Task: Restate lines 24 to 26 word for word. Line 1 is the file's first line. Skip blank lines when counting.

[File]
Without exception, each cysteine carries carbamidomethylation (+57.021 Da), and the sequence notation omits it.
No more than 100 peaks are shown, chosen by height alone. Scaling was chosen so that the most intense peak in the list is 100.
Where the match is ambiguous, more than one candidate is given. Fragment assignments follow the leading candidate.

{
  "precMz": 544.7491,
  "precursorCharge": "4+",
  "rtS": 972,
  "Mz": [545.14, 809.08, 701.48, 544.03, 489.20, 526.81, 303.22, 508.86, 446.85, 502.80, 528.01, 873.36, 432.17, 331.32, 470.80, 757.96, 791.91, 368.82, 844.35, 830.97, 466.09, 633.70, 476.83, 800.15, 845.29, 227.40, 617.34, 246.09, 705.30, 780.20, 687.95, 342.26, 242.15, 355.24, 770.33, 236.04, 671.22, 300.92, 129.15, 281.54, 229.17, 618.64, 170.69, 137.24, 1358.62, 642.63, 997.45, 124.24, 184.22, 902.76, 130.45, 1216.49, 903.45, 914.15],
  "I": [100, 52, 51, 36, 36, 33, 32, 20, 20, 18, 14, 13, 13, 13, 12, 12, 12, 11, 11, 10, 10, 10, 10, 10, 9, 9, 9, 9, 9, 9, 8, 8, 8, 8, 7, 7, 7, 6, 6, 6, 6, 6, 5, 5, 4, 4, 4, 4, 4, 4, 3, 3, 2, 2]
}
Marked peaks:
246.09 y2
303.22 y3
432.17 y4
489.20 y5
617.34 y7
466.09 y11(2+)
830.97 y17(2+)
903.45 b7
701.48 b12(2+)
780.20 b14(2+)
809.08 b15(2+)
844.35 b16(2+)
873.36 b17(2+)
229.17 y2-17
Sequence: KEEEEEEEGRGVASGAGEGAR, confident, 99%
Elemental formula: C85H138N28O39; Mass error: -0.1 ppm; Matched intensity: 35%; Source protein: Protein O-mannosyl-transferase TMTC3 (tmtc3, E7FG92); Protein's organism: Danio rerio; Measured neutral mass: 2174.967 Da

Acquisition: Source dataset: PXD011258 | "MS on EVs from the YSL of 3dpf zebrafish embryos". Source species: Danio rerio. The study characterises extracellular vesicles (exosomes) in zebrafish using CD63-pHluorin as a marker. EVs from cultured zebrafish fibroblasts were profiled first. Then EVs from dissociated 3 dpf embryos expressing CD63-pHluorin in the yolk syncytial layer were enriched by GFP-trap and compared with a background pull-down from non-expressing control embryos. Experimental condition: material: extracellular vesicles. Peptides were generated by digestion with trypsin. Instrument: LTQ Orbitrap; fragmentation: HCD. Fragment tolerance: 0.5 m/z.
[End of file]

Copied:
873.36 b17(2+)
229.17 y2-17
Sequence: KEEEEEEEGRGVASGAGEGAR, confident, 99%